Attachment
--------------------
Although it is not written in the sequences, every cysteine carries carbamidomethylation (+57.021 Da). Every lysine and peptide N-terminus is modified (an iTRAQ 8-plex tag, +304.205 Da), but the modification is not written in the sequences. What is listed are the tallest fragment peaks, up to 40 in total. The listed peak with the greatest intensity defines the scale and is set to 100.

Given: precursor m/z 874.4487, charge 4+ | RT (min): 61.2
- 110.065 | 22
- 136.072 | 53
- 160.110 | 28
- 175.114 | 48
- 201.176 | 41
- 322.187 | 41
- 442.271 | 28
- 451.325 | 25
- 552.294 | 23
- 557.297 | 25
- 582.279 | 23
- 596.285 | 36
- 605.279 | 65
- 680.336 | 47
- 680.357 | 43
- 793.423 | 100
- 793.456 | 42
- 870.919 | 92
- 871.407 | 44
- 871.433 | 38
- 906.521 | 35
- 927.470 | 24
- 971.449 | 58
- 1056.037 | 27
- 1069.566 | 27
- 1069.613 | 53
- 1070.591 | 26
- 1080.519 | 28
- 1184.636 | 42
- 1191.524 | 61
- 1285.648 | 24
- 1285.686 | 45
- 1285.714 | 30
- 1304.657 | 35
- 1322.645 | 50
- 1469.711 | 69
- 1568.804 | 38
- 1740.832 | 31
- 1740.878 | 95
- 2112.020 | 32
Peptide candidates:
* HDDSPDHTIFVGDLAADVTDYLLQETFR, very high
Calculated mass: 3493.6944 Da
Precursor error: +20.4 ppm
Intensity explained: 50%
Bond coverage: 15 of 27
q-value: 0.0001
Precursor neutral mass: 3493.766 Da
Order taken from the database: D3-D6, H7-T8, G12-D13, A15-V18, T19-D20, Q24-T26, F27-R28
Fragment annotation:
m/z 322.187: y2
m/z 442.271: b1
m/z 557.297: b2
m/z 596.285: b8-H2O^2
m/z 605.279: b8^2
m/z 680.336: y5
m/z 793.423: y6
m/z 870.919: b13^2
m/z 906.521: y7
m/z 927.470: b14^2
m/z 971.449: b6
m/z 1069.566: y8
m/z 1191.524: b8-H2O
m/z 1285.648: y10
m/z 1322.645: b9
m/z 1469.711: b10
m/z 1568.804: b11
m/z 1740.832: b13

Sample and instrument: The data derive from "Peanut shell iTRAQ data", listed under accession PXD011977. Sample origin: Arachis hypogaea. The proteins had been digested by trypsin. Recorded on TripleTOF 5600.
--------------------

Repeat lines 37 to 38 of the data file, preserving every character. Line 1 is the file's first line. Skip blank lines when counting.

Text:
- 1322.645 | 50
- 1469.711 | 69